Monarchs in Canada

Monarch butterflies move to the northern range of their breeding territory in the northern United States and Canada from late May through July.  One of the most exciting places to see monarchs in the fall is Point Pelee National Park in Ontario, Canada.  Point Pelee National Park is a particularly important location for monarchs in the fall.  The Great Lakes are a significant barrier to the monarchs' southern migration. As they move south, they search for shorter ways across the lake and the Pelee peninsula provides an excellent start! Point Pelee's shape funnels the monarchs to the tip. If the weather is cold, they will roost in trees and wait for warmer temperatures and favorable winds to cross the lake. If the weather is warm, they will often go directly across the lake without stopping in the park.

CLICK HERE for a PowerPoint presentation about monarchs in Canada in English.

CLICK HERE for a PowerPoint presentation about monarchs in Canada in French.

Because monarchs breed only where milkweed is found, their summer range is limited in the north to areas where milkweed grows.  Milkweed is abundant and widespread in Ontario thus allowing monarch populations to greatly expand each summer. All milkweed plants contain poisons known as cardiac glycosides. Monarch larvae are not affected by the poisons, but store them in their bodies and pass them on to the adults. Most birds that attempt to eat adults or larvae vomit and learn to associate this unpleasant experience with the bright patterns of the adults and larvae and thus soon learn to avoid them. Point Pelee National Park, Ontario, Canada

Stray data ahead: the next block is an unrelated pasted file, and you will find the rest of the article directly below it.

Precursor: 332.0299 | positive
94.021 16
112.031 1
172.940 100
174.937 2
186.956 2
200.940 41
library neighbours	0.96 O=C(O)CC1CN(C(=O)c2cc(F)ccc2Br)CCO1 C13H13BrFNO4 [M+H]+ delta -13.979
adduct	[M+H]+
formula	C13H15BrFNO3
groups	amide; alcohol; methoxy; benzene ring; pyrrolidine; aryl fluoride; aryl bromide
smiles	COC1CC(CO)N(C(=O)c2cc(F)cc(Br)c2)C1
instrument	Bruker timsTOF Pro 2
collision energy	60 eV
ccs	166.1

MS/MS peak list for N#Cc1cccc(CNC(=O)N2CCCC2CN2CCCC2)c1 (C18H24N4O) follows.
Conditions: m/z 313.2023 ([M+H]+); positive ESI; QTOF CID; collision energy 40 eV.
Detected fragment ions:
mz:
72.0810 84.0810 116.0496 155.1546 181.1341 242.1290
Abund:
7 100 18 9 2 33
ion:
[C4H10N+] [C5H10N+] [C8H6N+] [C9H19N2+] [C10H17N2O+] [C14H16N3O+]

All milkweed plants contain poisons known as cardiac glycosides. Monarch larvae are not affected by the poisons, but store them in their bodies and pass them on to the adults. Most birds that attempt to eat adults or larvae vomit and learn to associate this unpleasant experience with the bright patterns of the adults and larvae and thus soon learn to avoid them.

In Canada, monarchs are listed as a species of special concern and protected under Canada’s federal Species at Risk Act. More information about the status of the monarch and efforts at protection in Canada is available at the Environment Canada Species at Risk website.  For more information, go to http://www.sararegistry.gc.ca/species/speciesDetails_e.cfm?sid=294.

Information taken from Point Pelee National Park of Canada:
http://www.pc.gc.ca/pn-np/on/pelee/index_e.asp

Here's how you can participate:

Links

For more information about milkweed, visit the following web page:

Monarch Watch
http://www.monarchwatch.org/milkweed/index.htm
Monarch Watch has a photo guide and instructions on growing your own milkweed.